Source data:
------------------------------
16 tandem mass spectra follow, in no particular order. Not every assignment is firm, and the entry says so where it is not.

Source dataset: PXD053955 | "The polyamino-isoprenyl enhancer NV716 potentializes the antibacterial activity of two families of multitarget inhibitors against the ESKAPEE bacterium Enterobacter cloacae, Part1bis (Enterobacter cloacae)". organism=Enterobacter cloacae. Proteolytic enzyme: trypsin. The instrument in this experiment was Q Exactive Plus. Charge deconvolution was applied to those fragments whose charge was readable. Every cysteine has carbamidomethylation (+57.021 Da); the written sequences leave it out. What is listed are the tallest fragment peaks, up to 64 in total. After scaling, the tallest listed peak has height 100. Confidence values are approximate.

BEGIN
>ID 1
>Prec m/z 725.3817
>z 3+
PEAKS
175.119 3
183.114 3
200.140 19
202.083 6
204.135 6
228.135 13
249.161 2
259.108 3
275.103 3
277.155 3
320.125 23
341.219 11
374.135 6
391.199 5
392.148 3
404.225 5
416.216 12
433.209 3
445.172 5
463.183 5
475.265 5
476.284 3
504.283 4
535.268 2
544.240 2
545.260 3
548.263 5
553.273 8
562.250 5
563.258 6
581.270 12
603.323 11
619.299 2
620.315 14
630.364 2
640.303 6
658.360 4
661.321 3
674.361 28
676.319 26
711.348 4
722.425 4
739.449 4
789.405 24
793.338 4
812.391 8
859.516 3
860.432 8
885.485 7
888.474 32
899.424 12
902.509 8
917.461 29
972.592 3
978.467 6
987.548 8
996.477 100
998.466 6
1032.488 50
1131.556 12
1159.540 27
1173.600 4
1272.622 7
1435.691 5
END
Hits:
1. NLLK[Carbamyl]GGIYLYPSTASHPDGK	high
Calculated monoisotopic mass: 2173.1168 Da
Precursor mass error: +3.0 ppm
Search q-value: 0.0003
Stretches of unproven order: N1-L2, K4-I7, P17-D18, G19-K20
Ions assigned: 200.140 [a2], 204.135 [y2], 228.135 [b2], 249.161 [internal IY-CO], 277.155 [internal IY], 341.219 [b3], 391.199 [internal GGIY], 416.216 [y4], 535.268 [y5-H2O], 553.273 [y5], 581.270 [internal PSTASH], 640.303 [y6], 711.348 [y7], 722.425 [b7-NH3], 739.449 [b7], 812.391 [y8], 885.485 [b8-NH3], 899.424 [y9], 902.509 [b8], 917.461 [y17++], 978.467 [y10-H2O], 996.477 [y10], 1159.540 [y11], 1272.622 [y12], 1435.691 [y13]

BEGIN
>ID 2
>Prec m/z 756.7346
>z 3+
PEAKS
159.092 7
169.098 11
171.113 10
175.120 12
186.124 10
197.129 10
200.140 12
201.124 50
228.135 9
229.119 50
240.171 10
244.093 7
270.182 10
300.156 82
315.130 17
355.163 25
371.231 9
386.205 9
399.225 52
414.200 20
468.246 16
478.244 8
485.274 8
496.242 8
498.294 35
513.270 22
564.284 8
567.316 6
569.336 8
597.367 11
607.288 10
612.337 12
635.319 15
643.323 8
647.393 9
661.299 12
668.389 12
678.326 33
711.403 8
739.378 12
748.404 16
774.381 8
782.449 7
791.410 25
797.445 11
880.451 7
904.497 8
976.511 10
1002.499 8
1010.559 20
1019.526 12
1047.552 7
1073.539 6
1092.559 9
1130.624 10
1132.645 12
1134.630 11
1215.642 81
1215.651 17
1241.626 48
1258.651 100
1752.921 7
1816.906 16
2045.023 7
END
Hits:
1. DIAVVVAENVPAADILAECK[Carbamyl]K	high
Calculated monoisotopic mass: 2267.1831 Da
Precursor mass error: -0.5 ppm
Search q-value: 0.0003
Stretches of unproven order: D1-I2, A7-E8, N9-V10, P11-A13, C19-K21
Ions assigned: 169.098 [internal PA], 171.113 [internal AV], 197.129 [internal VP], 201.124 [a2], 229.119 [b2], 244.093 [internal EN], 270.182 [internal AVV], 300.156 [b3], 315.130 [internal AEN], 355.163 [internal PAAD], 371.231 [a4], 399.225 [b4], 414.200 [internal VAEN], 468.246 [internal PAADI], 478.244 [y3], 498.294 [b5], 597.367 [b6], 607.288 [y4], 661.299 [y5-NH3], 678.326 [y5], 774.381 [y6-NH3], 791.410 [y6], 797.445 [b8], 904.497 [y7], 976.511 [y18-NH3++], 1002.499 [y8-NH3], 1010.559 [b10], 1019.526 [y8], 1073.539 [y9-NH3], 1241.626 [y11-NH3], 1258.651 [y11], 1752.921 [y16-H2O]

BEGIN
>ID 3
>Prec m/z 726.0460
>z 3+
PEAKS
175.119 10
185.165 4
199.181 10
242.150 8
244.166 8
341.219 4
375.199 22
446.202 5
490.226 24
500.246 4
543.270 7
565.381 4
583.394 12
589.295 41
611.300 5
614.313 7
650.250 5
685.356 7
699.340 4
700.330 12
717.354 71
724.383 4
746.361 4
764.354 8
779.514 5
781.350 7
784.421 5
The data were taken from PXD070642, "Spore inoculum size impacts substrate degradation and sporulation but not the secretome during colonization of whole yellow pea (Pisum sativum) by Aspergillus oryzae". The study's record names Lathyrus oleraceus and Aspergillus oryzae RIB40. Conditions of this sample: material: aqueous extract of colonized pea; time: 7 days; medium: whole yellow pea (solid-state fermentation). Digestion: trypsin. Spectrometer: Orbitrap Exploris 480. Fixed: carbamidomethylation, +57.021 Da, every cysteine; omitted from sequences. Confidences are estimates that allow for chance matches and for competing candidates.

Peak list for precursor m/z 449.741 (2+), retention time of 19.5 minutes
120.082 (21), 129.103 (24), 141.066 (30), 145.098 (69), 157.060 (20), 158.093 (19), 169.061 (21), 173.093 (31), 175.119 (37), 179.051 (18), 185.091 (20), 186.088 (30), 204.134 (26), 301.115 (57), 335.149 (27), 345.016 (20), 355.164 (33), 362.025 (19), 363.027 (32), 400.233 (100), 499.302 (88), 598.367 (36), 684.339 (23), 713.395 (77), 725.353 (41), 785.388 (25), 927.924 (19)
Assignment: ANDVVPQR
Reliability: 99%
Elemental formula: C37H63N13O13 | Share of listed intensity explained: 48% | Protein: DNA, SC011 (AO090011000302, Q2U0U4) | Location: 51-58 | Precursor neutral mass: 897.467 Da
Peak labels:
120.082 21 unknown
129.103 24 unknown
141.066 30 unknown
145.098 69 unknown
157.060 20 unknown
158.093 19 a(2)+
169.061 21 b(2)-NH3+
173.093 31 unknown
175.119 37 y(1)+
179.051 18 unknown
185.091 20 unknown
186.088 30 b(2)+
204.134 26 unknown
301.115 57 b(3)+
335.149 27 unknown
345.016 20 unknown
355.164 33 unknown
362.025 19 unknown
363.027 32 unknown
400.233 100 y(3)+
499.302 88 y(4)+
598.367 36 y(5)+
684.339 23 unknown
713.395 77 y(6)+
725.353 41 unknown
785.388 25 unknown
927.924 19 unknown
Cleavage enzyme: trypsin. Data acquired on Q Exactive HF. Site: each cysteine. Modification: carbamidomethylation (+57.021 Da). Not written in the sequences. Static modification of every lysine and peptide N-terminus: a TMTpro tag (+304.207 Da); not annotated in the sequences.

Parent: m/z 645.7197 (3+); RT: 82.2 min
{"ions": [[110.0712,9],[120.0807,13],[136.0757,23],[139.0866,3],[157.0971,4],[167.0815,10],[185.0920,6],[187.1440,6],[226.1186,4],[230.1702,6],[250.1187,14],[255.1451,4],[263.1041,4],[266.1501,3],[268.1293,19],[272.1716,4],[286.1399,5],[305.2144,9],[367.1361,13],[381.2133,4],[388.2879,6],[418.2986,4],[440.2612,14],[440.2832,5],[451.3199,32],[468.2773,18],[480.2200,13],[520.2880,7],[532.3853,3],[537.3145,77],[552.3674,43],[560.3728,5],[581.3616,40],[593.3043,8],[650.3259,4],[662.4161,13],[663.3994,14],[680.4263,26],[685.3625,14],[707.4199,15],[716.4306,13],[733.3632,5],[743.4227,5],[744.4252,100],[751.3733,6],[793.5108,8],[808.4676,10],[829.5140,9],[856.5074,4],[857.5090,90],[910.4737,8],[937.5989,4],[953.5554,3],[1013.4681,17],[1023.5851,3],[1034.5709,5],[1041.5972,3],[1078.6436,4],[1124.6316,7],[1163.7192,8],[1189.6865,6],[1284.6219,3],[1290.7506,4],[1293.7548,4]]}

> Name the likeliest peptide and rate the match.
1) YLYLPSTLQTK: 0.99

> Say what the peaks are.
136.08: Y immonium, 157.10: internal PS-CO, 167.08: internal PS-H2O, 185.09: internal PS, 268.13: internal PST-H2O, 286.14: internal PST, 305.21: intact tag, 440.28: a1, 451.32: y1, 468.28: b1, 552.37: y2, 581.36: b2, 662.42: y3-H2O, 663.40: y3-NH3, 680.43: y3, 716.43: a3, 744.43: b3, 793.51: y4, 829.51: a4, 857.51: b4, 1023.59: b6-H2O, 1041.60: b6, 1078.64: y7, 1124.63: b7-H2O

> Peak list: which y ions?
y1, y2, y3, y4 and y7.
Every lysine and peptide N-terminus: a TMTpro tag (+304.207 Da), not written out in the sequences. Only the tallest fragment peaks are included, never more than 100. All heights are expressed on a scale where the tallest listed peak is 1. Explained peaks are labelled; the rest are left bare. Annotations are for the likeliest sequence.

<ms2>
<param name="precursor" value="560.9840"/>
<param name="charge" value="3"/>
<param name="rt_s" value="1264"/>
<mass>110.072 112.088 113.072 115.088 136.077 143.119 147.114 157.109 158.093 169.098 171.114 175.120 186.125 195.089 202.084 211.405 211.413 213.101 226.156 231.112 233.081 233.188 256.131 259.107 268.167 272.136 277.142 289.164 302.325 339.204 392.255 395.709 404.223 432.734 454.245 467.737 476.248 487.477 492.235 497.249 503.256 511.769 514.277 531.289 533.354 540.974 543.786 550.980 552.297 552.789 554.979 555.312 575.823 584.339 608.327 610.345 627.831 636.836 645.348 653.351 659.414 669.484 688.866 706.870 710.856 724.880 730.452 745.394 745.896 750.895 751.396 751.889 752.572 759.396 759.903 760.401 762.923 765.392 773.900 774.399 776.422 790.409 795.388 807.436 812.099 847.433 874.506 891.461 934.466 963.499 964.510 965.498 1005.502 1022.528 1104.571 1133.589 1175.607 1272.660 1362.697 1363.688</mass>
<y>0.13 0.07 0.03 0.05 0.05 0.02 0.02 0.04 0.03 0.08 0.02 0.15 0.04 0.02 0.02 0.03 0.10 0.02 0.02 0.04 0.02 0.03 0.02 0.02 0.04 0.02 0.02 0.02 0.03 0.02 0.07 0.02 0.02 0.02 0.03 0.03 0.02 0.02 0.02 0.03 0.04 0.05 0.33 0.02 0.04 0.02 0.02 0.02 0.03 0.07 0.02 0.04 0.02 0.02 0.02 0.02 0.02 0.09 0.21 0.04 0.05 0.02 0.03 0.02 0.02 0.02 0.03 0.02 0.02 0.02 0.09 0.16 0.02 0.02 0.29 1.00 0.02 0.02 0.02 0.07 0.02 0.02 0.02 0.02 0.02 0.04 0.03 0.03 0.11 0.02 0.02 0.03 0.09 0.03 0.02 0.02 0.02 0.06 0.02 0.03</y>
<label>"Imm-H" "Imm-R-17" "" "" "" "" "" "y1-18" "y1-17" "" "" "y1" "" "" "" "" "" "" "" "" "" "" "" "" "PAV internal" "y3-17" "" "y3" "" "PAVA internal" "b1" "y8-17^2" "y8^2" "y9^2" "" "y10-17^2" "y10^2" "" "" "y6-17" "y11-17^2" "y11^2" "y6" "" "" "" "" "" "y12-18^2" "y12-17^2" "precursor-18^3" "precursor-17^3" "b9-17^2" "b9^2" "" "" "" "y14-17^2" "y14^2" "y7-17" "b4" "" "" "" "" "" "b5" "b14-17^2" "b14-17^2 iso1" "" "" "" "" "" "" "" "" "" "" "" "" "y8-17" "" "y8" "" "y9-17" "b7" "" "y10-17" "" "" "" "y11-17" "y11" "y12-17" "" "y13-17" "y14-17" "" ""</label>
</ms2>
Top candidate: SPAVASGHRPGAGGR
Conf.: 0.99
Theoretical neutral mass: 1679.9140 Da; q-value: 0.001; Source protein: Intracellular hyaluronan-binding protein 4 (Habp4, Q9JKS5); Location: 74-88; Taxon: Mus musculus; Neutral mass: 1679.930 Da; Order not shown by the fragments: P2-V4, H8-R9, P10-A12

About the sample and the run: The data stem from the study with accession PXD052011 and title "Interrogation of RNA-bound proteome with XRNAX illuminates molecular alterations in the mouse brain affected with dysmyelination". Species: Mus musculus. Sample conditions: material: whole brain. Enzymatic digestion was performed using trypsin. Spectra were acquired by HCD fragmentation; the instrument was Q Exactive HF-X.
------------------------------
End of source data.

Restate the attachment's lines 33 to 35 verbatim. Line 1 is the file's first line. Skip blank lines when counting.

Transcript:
545.260 3
548.263 5
553.273 8